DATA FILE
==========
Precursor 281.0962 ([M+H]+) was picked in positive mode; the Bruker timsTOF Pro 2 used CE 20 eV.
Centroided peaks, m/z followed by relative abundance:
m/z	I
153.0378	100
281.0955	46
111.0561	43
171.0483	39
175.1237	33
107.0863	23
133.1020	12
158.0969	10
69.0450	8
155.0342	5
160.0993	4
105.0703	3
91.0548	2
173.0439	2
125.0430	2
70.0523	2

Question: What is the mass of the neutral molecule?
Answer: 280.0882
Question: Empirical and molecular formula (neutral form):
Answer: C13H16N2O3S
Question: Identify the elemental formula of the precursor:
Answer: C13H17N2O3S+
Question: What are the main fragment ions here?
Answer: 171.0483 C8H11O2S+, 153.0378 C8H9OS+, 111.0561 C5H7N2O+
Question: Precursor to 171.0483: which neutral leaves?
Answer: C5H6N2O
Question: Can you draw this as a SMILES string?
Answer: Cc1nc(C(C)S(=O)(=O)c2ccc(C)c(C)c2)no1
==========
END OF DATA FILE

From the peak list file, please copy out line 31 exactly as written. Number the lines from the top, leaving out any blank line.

Answer: Cc1nc(C(C)S(=O)(=O)c2ccc(C)c(C)c2)no1